In the Financial Times (April 2, 2017), *Robert Wade summarised the effects of acquiring and running a global empire for more than 200 years on Britain’s economic development strategy and the dominant paradigm of economics.
The empire encouraged British business to invest in colonial or quasi-colonial territories relatively more than at home, in contrast to German, Japanese, US competitors — and to neglect the physical and educational infrastructure for continuous industrial upgrading at home.
From early on, finance acquired an outsized role, with its demands that British companies give priority to short-term success targets such as profits, dividends, and share prices.
These trends were sanctioned by the emerging economics paradigm, focused on the role of government in facilitating “exchange” as the key to national competitiveness — even to the point of making belief in comparative advantage and free trade the litmus test of competence to be an economist.
The government, having put the right exchange-based incentive structure in place, should get out of the way, assuming that whatever production structure emerged from the profit-seeking investment decisions of private companies, domestic and foreign equally, would be for the best.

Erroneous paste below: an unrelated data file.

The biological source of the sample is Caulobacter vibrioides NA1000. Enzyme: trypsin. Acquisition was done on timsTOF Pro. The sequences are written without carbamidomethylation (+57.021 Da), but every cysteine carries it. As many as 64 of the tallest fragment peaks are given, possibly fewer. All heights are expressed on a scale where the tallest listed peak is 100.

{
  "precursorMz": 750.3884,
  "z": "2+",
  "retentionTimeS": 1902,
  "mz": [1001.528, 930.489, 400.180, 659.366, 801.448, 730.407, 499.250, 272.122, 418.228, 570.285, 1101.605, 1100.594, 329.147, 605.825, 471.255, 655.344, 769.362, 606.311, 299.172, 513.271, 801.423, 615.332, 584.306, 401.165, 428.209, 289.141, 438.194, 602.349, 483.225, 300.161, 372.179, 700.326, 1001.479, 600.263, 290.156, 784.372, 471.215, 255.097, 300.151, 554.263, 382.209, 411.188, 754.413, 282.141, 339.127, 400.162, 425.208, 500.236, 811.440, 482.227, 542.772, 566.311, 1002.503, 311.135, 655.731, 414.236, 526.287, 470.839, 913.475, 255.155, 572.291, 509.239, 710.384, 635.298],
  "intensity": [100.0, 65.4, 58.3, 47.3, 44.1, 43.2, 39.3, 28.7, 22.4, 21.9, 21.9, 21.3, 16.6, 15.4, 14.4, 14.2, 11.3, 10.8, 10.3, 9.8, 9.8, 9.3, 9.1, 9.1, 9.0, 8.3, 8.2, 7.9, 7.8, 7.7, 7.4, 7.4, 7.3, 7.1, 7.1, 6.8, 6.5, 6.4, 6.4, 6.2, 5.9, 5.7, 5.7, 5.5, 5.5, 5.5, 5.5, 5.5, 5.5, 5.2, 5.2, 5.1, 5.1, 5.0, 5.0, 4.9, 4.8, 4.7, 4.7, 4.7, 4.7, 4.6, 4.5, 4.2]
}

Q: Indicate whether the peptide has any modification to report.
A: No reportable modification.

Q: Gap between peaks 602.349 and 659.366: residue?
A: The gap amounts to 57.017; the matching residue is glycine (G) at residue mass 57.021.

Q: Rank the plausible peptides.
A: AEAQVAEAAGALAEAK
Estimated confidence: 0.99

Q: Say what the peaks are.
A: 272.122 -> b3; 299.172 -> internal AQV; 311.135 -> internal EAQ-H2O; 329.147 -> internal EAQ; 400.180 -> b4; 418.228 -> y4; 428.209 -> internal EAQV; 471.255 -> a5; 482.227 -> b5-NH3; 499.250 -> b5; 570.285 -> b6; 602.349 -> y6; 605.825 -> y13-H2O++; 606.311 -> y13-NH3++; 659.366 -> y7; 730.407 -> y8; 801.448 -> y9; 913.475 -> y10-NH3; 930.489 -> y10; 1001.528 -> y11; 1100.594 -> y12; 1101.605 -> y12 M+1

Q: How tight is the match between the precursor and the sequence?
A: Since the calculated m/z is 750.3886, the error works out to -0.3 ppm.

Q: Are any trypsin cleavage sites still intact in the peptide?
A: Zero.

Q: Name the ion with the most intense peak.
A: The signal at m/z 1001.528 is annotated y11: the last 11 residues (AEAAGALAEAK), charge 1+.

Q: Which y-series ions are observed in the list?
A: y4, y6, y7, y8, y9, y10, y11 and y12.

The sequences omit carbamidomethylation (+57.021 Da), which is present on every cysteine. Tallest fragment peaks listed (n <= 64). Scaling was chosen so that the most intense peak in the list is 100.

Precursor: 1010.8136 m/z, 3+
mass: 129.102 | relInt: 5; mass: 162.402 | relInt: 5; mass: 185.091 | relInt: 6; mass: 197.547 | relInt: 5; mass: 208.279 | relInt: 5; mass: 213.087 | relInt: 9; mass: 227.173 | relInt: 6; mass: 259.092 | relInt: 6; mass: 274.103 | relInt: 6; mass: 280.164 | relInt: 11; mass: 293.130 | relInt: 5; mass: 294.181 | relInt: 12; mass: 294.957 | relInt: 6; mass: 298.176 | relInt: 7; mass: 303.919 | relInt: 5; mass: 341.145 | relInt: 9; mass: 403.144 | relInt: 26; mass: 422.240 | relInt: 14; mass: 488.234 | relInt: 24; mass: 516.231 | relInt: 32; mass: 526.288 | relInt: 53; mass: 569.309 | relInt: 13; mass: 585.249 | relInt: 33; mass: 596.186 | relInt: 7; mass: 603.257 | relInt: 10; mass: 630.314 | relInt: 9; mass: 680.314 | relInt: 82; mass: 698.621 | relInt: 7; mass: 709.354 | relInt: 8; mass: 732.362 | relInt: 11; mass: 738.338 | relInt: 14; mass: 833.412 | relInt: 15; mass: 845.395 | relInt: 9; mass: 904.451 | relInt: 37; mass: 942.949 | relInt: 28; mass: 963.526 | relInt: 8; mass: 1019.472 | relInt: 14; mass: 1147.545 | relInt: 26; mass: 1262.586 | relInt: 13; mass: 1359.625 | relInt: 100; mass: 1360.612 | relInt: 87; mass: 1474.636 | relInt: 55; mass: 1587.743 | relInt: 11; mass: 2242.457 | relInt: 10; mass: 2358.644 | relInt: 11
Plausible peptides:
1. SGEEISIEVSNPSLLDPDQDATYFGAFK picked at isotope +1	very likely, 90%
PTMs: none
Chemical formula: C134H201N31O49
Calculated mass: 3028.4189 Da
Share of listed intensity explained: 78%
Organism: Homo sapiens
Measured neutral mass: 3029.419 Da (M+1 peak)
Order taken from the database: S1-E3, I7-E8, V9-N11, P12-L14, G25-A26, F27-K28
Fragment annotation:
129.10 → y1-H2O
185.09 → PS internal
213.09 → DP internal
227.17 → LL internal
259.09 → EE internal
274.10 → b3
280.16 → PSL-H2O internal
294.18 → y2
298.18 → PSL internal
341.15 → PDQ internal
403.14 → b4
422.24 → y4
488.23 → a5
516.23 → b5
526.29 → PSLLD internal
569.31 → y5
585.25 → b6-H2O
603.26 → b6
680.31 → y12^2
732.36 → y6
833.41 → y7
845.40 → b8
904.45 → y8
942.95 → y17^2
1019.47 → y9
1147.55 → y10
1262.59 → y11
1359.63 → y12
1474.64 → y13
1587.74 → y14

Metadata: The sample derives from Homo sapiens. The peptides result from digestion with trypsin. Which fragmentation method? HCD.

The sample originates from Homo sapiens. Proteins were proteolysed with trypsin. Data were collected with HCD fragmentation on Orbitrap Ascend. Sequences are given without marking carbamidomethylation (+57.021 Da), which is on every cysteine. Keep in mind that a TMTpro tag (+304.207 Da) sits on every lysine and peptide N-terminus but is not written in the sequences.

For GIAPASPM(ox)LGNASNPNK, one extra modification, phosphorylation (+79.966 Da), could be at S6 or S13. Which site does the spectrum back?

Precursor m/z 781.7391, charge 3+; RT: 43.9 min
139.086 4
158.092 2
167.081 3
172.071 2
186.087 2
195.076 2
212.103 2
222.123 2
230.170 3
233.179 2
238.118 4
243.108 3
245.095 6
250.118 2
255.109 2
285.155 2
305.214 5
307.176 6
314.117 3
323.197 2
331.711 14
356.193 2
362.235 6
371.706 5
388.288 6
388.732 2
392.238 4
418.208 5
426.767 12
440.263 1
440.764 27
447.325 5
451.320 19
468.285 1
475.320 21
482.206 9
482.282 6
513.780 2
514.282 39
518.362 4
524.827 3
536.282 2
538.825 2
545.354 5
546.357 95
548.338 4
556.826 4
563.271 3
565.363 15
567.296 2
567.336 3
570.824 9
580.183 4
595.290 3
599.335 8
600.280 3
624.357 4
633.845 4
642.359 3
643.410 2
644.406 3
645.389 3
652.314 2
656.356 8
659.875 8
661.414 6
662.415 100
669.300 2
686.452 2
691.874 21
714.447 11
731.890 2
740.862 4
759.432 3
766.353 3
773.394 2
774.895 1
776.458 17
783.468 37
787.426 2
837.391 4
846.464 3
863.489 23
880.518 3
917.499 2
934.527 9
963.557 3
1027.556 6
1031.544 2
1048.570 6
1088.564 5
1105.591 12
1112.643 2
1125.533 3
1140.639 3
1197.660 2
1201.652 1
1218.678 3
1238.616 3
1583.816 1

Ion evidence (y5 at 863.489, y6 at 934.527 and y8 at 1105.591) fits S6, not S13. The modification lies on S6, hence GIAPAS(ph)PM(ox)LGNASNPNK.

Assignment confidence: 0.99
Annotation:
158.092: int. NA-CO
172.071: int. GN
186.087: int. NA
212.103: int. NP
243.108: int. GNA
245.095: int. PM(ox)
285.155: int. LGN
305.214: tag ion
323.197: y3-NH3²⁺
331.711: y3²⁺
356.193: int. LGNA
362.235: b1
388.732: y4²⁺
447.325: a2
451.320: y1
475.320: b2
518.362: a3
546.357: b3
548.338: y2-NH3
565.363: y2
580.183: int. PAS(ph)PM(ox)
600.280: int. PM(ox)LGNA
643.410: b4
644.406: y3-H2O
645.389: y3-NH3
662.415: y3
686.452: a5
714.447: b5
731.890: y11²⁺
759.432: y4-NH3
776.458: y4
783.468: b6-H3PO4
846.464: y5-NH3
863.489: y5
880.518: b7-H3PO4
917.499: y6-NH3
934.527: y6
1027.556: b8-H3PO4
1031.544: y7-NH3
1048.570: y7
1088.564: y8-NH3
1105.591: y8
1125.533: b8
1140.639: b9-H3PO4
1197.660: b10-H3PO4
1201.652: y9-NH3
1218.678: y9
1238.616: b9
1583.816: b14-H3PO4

Again, this approach contrasts with the more production-based paradigm that guided German, Japanese and US economic thinking.
British manufacturing was slow to introduce interchangeable parts, a culture of “continuous improvement”, profit-sharing reward incentives, team-based multi-skilled work organisation, minimal separation between managers and workers, and heavy investment in vocational education.
It remained stuck with piece-rate incentive systems, elaborate job classifications, sharp hierarchical separation between managers and workers, even as manufacturing companies lost more and more market share.
The government undertook ad hoc industrial policy with subsidies, tax concessions and material infrastructure driven less by national or regional strategy than by electoral calculation to save “lame ducks”.
The fact of empire predisposed British policymakers and economists to think, wrongly, that improving exchange (rather than production at home) was the key to national prosperity.
We still live with this mindset.
*Robert H Wade is currently Professor of Global Political Economy at the Department of International Development, London School of Economics. He has worked at the Institute of Development Studies (IDS), Sussex from 1972–1995. On leave from IDS, he worked at the World Bank 1984-88; the Office of Technology Assessment (US Congress) 1988 and has undertaken fieldwork in a range of countries including Italy, India, Korea and Taiwan.